Done to death
“It is done.” So intones the Wizard of Oz, late in this “last” entry in the Wachowski brothers’ trilogy.
One can only hope, but after an $80 million opening weekend, I seriously doubt it. Whereas the first movie was a groundbreaking surprise that literally changed the face of the action film, the ensuing sequels only revealed that the brothers wore no clothes. Covering the lack of original ideas, they work to disorient rather than enlighten, with characters offering plank-faced fortune cookie aphorisms while Keanu stands around repeatedly asking, “Why?”
In the end, the trilogy’s seemingly clever mythos ends up being nothing more than The New Testament: Revisited, with a patchwork quilt of disparate filched ideas thrown over the framework. As if that weren’t bad enough, everyone performs as if they are dispirited by the atrocious dialogue they are being forced to spit out, constipated grimaces all around (aside from Hugo Weaving as Agent Smith, who really cuts loose this time around as he chews the virtual scenery).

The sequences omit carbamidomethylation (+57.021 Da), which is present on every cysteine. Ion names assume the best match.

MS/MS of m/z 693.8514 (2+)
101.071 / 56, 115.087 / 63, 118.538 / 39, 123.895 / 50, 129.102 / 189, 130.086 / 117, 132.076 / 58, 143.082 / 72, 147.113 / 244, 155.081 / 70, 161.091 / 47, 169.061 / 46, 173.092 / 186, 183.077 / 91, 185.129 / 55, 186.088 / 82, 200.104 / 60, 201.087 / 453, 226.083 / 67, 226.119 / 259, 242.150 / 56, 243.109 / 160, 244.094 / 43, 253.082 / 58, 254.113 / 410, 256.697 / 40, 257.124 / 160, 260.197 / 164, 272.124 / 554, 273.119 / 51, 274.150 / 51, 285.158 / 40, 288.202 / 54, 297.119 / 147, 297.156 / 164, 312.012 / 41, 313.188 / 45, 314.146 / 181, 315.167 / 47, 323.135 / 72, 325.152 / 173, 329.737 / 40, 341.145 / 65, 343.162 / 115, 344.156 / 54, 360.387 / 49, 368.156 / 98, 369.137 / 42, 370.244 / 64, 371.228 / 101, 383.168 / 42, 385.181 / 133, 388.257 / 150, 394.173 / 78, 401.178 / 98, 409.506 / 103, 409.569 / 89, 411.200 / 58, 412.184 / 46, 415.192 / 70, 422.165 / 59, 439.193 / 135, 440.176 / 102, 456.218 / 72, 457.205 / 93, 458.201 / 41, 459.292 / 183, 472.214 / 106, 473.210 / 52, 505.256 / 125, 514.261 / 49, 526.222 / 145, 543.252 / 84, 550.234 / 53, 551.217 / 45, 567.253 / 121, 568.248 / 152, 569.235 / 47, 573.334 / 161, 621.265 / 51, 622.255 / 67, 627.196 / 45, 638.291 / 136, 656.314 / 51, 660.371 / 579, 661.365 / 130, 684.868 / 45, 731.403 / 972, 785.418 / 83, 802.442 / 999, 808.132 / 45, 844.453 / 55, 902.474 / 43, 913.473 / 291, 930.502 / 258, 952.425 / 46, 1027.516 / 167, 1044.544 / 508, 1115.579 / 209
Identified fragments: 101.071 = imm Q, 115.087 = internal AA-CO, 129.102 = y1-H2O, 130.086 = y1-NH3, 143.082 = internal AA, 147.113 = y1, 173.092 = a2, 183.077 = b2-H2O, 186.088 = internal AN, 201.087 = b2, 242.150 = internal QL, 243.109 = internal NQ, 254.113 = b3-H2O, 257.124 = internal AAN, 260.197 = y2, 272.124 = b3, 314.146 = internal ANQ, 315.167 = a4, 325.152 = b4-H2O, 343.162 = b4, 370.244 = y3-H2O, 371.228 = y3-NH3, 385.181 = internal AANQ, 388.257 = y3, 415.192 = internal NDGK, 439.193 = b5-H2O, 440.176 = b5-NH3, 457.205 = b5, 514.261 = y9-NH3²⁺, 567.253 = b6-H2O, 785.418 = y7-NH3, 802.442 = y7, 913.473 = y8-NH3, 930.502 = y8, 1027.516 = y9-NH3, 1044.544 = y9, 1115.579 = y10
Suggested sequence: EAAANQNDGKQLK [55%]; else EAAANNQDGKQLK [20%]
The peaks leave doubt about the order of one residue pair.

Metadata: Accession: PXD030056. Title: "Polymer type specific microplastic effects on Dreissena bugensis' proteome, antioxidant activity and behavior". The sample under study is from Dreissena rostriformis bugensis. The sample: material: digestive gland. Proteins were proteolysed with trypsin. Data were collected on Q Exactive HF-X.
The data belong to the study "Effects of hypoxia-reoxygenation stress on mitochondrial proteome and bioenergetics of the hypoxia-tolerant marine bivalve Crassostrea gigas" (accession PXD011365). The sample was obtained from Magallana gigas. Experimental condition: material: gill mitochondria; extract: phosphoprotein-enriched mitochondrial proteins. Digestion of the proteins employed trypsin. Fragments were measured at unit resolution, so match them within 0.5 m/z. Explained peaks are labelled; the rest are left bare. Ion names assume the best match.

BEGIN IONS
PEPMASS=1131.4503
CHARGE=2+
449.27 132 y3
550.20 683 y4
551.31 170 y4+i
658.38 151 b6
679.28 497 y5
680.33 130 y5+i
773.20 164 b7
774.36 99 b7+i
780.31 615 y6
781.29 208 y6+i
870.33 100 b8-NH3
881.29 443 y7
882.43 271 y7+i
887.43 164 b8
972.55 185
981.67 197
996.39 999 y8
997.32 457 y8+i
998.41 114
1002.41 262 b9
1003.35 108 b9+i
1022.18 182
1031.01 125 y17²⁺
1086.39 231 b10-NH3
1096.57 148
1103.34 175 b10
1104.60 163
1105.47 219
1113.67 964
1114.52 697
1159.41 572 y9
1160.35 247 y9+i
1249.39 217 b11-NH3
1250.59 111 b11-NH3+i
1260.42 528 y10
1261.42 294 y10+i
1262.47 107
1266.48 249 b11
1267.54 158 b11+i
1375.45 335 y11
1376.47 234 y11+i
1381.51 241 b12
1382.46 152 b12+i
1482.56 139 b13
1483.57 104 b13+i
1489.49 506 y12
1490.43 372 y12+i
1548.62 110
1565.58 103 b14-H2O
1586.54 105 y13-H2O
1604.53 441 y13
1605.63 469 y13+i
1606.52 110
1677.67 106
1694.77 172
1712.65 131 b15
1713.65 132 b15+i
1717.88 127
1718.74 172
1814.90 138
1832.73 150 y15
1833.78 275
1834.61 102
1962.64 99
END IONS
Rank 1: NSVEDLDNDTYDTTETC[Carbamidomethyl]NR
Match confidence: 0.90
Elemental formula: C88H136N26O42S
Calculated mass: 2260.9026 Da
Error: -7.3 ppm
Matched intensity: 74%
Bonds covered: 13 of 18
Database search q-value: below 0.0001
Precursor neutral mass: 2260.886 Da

In fact, most of the film involves people standing around playing verbal volleyball, "vogue"-ing behind sunglasses in darkened rooms. Occasionally, gunfire breaks out. Granted, the climactic battle for Zion is thrilling, but ironically it lacks human context as the cast members allow themselves to be swallowed up in Transformer-styled Battlebots to take on the machines.